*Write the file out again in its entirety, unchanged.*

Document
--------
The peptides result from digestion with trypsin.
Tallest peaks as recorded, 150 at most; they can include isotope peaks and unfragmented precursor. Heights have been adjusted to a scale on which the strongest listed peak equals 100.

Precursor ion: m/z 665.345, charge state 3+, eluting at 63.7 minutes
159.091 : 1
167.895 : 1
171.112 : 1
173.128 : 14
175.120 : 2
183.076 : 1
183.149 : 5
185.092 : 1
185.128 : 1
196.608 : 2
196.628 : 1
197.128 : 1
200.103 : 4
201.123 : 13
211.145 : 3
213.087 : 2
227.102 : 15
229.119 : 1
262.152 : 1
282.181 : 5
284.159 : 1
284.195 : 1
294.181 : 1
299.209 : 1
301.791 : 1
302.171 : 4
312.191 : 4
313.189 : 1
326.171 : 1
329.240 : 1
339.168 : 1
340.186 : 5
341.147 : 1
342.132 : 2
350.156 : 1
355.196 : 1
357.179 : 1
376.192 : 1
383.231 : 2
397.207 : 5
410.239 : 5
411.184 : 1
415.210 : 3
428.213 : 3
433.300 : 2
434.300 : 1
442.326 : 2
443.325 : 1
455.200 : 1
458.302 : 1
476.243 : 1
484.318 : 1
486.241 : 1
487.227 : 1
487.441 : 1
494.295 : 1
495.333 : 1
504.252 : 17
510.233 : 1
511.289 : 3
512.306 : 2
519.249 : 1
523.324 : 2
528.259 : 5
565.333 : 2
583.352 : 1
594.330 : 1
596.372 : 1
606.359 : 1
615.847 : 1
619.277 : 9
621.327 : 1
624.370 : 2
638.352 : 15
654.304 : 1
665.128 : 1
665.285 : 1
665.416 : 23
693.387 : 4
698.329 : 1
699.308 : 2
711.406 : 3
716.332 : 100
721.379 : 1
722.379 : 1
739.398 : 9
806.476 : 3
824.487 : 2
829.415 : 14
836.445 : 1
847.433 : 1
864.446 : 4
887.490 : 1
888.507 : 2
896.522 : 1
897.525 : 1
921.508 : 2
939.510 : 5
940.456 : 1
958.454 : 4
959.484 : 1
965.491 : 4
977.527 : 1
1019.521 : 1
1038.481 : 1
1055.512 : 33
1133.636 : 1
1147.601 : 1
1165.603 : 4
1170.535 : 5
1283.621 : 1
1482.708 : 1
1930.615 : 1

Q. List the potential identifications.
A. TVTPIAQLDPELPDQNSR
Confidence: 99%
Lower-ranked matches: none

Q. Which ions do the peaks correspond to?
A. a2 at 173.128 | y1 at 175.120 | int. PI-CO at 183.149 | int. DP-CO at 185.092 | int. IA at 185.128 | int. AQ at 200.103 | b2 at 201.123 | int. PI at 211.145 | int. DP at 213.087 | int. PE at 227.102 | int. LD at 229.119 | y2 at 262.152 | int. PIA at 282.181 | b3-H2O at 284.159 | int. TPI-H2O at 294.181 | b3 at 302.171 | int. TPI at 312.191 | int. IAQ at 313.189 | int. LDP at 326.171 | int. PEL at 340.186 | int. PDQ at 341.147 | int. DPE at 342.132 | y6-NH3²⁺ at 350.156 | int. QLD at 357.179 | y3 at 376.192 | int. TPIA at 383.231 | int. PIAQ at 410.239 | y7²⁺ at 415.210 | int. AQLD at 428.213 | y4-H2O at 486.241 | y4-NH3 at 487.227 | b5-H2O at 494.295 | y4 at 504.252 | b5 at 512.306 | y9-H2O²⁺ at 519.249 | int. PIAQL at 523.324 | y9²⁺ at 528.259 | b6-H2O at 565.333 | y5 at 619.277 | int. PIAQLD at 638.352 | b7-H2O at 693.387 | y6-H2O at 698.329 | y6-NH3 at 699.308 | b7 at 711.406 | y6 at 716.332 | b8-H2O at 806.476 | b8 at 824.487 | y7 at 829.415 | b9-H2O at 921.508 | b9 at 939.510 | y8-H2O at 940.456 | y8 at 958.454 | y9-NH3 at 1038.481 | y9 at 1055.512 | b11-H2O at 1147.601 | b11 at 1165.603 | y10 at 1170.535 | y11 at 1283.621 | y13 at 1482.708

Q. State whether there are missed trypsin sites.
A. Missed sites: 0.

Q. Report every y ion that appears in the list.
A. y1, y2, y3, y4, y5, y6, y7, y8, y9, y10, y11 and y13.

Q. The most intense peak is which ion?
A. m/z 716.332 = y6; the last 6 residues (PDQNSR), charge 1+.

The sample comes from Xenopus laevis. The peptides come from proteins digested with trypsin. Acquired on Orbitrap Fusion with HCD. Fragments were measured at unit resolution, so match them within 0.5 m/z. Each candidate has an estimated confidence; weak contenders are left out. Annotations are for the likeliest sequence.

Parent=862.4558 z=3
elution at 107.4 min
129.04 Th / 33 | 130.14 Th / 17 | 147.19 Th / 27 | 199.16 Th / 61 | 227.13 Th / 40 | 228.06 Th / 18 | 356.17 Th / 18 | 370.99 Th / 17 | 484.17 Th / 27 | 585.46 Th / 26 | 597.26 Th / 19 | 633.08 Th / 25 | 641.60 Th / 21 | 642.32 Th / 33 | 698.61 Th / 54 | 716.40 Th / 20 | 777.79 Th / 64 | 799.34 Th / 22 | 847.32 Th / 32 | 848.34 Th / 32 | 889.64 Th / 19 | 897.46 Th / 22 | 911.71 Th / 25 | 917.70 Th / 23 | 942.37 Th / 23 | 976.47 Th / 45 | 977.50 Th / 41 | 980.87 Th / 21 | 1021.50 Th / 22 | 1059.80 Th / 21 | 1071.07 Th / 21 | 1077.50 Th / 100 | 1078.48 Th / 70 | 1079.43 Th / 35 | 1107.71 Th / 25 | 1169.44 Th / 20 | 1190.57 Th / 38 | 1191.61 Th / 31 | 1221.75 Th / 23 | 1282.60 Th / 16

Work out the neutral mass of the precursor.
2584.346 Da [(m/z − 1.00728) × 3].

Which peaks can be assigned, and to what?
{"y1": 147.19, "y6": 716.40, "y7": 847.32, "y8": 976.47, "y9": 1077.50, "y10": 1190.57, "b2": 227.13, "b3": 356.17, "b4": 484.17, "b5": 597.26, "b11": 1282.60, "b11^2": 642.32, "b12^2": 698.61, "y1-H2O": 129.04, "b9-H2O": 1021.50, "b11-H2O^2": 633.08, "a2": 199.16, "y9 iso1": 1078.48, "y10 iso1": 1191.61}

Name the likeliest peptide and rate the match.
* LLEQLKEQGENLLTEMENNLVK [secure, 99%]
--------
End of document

The peptides result from digestion with trypsin.
Tallest peaks as recorded, 150 at most; they can include isotope peaks and unfragmented precursor. Heights have been adjusted to a scale on which the strongest listed peak equals 100.

Precursor ion: m/z 665.345, charge state 3+, eluting at 63.7 minutes
159.091 : 1
167.895 : 1
171.112 : 1
173.128 : 14
175.120 : 2
183.076 : 1
183.149 : 5
185.092 : 1
185.128 : 1
196.608 : 2
196.628 : 1
197.128 : 1
200.103 : 4
201.123 : 13
211.145 : 3
213.087 : 2
227.102 : 15
229.119 : 1
262.152 : 1
282.181 : 5
284.159 : 1
284.195 : 1
294.181 : 1
299.209 : 1
301.791 : 1
302.171 : 4
312.191 : 4
313.189 : 1
326.171 : 1
329.240 : 1
339.168 : 1
340.186 : 5
341.147 : 1
342.132 : 2
350.156 : 1
355.196 : 1
357.179 : 1
376.192 : 1
383.231 : 2
397.207 : 5
410.239 : 5
411.184 : 1
415.210 : 3
428.213 : 3
433.300 : 2
434.300 : 1
442.326 : 2
443.325 : 1
455.200 : 1
458.302 : 1
476.243 : 1
484.318 : 1
486.241 : 1
487.227 : 1
487.441 : 1
494.295 : 1
495.333 : 1
504.252 : 17
510.233 : 1
511.289 : 3
512.306 : 2
519.249 : 1
523.324 : 2
528.259 : 5
565.333 : 2
583.352 : 1
594.330 : 1
596.372 : 1
606.359 : 1
615.847 : 1
619.277 : 9
621.327 : 1
624.370 : 2
638.352 : 15
654.304 : 1
665.128 : 1
665.285 : 1
665.416 : 23
693.387 : 4
698.329 : 1
699.308 : 2
711.406 : 3
716.332 : 100
721.379 : 1
722.379 : 1
739.398 : 9
806.476 : 3
824.487 : 2
829.415 : 14
836.445 : 1
847.433 : 1
864.446 : 4
887.490 : 1
888.507 : 2
896.522 : 1
897.525 : 1
921.508 : 2
939.510 : 5
940.456 : 1
958.454 : 4
959.484 : 1
965.491 : 4
977.527 : 1
1019.521 : 1
1038.481 : 1
1055.512 : 33
1133.636 : 1
1147.601 : 1
1165.603 : 4
1170.535 : 5
1283.621 : 1
1482.708 : 1
1930.615 : 1

Q. List the potential identifications.
A. TVTPIAQLDPELPDQNSR
Confidence: 99%
Lower-ranked matches: none

Q. Which ions do the peaks correspond to?
A. a2 at 173.128 | y1 at 175.120 | int. PI-CO at 183.149 | int. DP-CO at 185.092 | int. IA at 185.128 | int. AQ at 200.103 | b2 at 201.123 | int. PI at 211.145 | int. DP at 213.087 | int. PE at 227.102 | int. LD at 229.119 | y2 at 262.152 | int. PIA at 282.181 | b3-H2O at 284.159 | int. TPI-H2O at 294.181 | b3 at 302.171 | int. TPI at 312.191 | int. IAQ at 313.189 | int. LDP at 326.171 | int. PEL at 340.186 | int. PDQ at 341.147 | int. DPE at 342.132 | y6-NH3²⁺ at 350.156 | int. QLD at 357.179 | y3 at 376.192 | int. TPIA at 383.231 | int. PIAQ at 410.239 | y7²⁺ at 415.210 | int. AQLD at 428.213 | y4-H2O at 486.241 | y4-NH3 at 487.227 | b5-H2O at 494.295 | y4 at 504.252 | b5 at 512.306 | y9-H2O²⁺ at 519.249 | int. PIAQL at 523.324 | y9²⁺ at 528.259 | b6-H2O at 565.333 | y5 at 619.277 | int. PIAQLD at 638.352 | b7-H2O at 693.387 | y6-H2O at 698.329 | y6-NH3 at 699.308 | b7 at 711.406 | y6 at 716.332 | b8-H2O at 806.476 | b8 at 824.487 | y7 at 829.415 | b9-H2O at 921.508 | b9 at 939.510 | y8-H2O at 940.456 | y8 at 958.454 | y9-NH3 at 1038.481 | y9 at 1055.512 | b11-H2O at 1147.601 | b11 at 1165.603 | y10 at 1170.535 | y11 at 1283.621 | y13 at 1482.708

Q. State whether there are missed trypsin sites.
A. Missed sites: 0.

Q. Report every y ion that appears in the list.
A. y1, y2, y3, y4, y5, y6, y7, y8, y9, y10, y11 and y13.

Q. The most intense peak is which ion?
A. m/z 716.332 = y6; the last 6 residues (PDQNSR), charge 1+.

The sample comes from Xenopus laevis. The peptides come from proteins digested with trypsin. Acquired on Orbitrap Fusion with HCD. Fragments were measured at unit resolution, so match them within 0.5 m/z. Each candidate has an estimated confidence; weak contenders are left out. Annotations are for the likeliest sequence.

Parent=862.4558 z=3
elution at 107.4 min
129.04 Th / 33 | 130.14 Th / 17 | 147.19 Th / 27 | 199.16 Th / 61 | 227.13 Th / 40 | 228.06 Th / 18 | 356.17 Th / 18 | 370.99 Th / 17 | 484.17 Th / 27 | 585.46 Th / 26 | 597.26 Th / 19 | 633.08 Th / 25 | 641.60 Th / 21 | 642.32 Th / 33 | 698.61 Th / 54 | 716.40 Th / 20 | 777.79 Th / 64 | 799.34 Th / 22 | 847.32 Th / 32 | 848.34 Th / 32 | 889.64 Th / 19 | 897.46 Th / 22 | 911.71 Th / 25 | 917.70 Th / 23 | 942.37 Th / 23 | 976.47 Th / 45 | 977.50 Th / 41 | 980.87 Th / 21 | 1021.50 Th / 22 | 1059.80 Th / 21 | 1071.07 Th / 21 | 1077.50 Th / 100 | 1078.48 Th / 70 | 1079.43 Th / 35 | 1107.71 Th / 25 | 1169.44 Th / 20 | 1190.57 Th / 38 | 1191.61 Th / 31 | 1221.75 Th / 23 | 1282.60 Th / 16

Work out the neutral mass of the precursor.
2584.346 Da [(m/z − 1.00728) × 3].

Which peaks can be assigned, and to what?
{"y1": 147.19, "y6": 716.40, "y7": 847.32, "y8": 976.47, "y9": 1077.50, "y10": 1190.57, "b2": 227.13, "b3": 356.17, "b4": 484.17, "b5": 597.26, "b11": 1282.60, "b11^2": 642.32, "b12^2": 698.61, "y1-H2O": 129.04, "b9-H2O": 1021.50, "b11-H2O^2": 633.08, "a2": 199.16, "y9 iso1": 1078.48, "y10 iso1": 1191.61}

Name the likeliest peptide and rate the match.
* LLEQLKEQGENLLTEMENNLVK [secure, 99%]